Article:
Have you ever gone to the farmers’ market and ended up spending $75 only to get home, open the trunk of your car and realize that everything you bought was squash related? That was me a few days ago. I’m not even exaggerating. Every item I purchased was a squash or pumpkin. Every. Single. One. Personally I blame the people who come up with those cute names like “sugar pumpkin” (I mean, hello, how sweet will that be?!), “peanut” and “honey nut” and “celebration” (who doesn’t want to party with squash?!) How could I resist that manipulative marketing ploy??
You could say that I’m a sucker for the Cucurbitaceae family, and that would be true, but it’s not just a love for that squashy taste which is earthy and sweet and so delicious. There’s so much more to it. Those lovely squashes and pumpkins represent autumn, and leaves turning colour, and big cozy sweaters, and brisk cold, smoke-tinged air. They evoke images of steamy bowls of butternut squash soup, luscious chunks of dark pumpkin loaf, and of course homemade nutmeg-laced pumpkin pie with oodles of whipped cream.
Sounds like a delicious conundrum, but the fact remains that I have a TON of squash that I will have to do something about. I wonder if my family will turn orange from too much beta carotene. They are about to find out.
Once we’ve stuffed ourselves with roast squash, squash soup, squash puree, and pumpkin pie, I’m sure I’ll still have enough squash to get me through the winter. I don’t have a cold cellar, and my luck at trying to overwinter things in the garage or basement have been total fails. That being said, I have found that freezing pumpkin/squash puree has worked out really well. That way, I can make delicious soups, and sweet desserts any time I want.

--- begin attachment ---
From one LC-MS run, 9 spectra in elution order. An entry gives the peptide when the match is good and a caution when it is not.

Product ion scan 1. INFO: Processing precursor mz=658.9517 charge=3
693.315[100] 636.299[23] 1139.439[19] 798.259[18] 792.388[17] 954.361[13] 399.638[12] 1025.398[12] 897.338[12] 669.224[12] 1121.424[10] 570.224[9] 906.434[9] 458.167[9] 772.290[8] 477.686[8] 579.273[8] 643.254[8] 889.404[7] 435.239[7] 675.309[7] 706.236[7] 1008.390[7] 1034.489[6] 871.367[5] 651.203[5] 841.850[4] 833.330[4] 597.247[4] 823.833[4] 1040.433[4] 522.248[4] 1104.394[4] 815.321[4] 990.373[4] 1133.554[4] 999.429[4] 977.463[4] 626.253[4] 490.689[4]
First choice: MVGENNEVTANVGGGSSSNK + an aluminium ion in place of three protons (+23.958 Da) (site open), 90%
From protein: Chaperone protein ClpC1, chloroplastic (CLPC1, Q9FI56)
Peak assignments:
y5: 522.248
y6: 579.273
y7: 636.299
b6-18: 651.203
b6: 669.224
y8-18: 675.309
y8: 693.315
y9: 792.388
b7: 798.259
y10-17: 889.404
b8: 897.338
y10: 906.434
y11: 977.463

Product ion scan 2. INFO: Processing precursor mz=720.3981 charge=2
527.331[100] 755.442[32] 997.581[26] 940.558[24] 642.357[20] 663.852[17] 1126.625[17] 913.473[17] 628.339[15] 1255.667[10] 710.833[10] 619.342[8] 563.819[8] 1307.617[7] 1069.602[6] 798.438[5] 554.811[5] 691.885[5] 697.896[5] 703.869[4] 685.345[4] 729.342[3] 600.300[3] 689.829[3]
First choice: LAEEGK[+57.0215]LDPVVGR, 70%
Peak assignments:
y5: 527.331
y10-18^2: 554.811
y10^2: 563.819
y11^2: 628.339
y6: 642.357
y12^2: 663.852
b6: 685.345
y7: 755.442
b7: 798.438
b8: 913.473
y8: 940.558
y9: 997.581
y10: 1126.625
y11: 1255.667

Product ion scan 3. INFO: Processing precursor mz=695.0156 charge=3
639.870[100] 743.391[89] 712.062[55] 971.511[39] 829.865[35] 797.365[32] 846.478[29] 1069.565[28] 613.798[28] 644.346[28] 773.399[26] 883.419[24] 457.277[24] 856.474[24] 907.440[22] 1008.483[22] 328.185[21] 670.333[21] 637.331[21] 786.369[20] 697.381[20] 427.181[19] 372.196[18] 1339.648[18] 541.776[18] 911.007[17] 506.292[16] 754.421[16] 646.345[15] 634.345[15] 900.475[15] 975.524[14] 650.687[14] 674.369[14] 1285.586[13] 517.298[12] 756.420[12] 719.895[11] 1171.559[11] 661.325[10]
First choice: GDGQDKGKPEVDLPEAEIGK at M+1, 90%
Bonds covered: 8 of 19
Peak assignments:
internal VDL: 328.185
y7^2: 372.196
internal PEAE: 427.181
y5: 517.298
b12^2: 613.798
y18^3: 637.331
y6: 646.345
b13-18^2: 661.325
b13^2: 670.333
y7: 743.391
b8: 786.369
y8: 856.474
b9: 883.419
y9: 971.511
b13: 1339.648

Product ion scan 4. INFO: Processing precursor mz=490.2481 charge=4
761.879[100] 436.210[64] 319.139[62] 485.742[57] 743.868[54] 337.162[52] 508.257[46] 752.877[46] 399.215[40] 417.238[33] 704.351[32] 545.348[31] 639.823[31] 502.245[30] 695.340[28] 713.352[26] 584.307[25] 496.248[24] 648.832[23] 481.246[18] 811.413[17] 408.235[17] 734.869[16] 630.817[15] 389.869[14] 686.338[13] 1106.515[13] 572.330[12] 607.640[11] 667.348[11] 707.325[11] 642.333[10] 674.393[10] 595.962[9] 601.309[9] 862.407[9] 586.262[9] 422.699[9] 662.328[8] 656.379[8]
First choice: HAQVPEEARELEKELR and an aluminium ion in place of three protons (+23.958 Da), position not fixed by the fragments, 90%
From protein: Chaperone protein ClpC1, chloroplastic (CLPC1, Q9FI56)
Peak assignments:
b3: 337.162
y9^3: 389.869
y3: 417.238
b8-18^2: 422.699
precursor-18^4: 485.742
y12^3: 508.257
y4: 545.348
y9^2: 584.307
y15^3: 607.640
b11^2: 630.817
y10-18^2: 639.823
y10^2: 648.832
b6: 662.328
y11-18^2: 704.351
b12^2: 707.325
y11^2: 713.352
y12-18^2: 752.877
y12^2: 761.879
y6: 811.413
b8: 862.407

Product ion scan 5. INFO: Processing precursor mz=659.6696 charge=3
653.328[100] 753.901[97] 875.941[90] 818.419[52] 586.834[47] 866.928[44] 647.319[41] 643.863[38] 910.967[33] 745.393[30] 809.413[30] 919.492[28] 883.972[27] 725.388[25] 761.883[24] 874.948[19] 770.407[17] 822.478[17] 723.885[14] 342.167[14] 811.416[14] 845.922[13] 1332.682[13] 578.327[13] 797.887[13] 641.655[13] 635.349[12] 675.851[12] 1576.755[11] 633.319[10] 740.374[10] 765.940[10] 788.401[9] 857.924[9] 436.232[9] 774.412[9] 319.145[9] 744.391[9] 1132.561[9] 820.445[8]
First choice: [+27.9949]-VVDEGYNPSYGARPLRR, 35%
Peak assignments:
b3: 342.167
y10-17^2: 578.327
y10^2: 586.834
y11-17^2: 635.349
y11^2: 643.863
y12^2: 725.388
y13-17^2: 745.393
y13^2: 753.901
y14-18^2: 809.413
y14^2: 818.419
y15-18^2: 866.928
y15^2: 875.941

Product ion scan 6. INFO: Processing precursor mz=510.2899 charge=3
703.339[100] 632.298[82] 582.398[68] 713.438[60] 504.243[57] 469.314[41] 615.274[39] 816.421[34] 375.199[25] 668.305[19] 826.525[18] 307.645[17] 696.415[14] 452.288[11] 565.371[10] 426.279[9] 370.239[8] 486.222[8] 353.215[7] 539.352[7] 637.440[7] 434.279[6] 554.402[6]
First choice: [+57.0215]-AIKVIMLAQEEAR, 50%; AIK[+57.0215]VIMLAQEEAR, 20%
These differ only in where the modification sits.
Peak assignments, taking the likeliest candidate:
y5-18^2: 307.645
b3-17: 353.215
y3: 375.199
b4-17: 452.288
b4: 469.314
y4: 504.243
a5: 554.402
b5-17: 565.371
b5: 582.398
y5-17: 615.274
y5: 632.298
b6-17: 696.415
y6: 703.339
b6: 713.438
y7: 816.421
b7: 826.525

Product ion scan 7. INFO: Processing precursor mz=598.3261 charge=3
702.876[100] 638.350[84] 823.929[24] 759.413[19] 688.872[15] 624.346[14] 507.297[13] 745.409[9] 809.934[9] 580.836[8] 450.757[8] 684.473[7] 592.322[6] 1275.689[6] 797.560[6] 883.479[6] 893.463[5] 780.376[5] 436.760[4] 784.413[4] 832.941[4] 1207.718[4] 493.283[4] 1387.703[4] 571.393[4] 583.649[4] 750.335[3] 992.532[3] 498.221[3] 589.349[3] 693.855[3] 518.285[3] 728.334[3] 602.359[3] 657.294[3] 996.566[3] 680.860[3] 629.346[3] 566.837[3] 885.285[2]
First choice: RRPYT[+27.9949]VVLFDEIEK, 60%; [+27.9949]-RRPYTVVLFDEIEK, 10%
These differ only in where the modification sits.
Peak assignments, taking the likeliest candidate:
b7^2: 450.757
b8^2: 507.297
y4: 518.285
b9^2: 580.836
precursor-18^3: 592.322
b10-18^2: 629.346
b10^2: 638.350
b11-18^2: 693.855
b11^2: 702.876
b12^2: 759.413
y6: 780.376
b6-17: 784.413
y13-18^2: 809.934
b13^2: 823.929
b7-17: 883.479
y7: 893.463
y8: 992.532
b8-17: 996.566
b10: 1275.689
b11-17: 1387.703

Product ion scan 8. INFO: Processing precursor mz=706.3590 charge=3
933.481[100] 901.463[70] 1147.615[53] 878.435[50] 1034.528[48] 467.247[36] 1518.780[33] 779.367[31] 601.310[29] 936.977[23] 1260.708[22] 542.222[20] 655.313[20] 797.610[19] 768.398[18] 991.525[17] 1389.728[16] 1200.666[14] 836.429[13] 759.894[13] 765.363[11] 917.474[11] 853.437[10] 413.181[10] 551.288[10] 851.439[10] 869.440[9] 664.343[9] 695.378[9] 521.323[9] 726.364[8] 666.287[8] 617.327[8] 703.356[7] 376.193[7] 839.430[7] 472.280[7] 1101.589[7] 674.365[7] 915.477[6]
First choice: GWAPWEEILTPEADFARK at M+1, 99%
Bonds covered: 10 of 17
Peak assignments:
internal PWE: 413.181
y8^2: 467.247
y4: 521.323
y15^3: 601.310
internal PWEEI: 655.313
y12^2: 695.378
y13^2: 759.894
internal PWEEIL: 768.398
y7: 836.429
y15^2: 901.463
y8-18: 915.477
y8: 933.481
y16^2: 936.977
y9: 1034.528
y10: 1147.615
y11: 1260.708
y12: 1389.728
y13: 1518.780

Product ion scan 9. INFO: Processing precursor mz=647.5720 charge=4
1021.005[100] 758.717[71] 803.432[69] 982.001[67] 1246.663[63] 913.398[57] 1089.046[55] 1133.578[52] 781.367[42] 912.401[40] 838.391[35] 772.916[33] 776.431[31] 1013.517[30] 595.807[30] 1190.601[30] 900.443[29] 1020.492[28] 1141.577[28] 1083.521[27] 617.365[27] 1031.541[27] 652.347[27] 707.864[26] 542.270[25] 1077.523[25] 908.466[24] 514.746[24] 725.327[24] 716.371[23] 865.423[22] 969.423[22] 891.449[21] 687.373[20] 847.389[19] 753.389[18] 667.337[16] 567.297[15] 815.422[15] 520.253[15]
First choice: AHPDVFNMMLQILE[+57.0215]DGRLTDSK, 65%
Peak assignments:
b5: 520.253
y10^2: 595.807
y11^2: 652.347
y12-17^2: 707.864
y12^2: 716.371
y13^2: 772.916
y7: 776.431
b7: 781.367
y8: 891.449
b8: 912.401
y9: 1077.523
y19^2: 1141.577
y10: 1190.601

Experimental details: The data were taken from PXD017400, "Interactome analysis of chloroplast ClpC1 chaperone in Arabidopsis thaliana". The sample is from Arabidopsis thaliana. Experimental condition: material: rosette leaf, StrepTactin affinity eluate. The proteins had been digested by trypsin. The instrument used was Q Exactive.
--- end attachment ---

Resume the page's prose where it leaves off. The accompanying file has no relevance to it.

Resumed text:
Make your own pumpkin puree?? Yes you can!
Learning to make my own puree was one of those strange epiphanies. I couldn’t believe it really was that easy. Here’s the thing: I firmly believed that pumpkin puree was difficult to make. I thought it was such a hassle that it could only be processed in giant vats in a big factory somewhere and that there was no way I could make it myself without sustaining serious injury or wiping pumpkin splatter off the ceiling for the next six months. But let me tell you: it is THAT easy. It is just as easy as picking up a can of pumpkin at the store. Sure, you can’t just open a can and go, but the return is a brilliant orange flesh that is sweeter and far tastier than its canned counterpart. And really, it doesn’t take much time or effort; all you need to do is plan in advance so you can have the puree ready to go for your next recipe.
Once you’ve roasted your pumpkins (or squashes…this recipe is totally interchangeable), you’re ready to whip out that favourite pumpkin recipe and reap the delicious rewards.
PSL‘s will never be the same, I promise!
Here’s what I do:
How to Roast a Pumpkin (or Squash) and Make Some Great Puree
Preheat the oven to 350degreesF. Cut the pumpkin in half and gut it. Don’t throw out those seeds. Pumpkin seeds are amazing salted and roasted. (I’ll post more on that later).
Put the pumpkin halves on a parchment paper lined baking sheet face side down. Put in the oven and bake for an hour or so until the skin turns a darker orange and a fork very easily pierces the skin and flesh. Remove and let cool until pumpkin halves can be handled easily. At this point the pumpkin skin will have puckered and sort of collapsed in on itself.
Use a fork to scrape the flesh from the skin, or if you’re like me, just use your fingers to peel the skin off. It should come off pretty easily.
You can, at this point, puree it further in a food processor or even toss it in your kitchenaid mixer and beat it with the paddle attachment. I like to transfer the puree to freezable containers in 1 cup sizes since most recipes I use call for 1 cup, then I can just pop one out of the freezer and it’s ready to be whipped up into some lovely pumpkin goodness. Pumpkin puree freezes really well and can be kept up to a year without sacrificing much flavour.